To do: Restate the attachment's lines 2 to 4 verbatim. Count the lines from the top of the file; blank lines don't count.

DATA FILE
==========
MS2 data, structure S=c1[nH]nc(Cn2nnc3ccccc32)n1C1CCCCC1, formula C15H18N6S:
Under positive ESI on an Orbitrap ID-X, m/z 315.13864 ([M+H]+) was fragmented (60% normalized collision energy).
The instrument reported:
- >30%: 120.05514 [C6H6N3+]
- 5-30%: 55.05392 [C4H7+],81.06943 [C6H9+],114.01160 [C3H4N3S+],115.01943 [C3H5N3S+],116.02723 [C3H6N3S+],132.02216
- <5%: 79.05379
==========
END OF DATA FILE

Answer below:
Under positive ESI on an Orbitrap ID-X, m/z 315.13864 ([M+H]+) was fragmented (60% normalized collision energy).
The instrument reported:
- >30%: 120.05514 [C6H6N3+]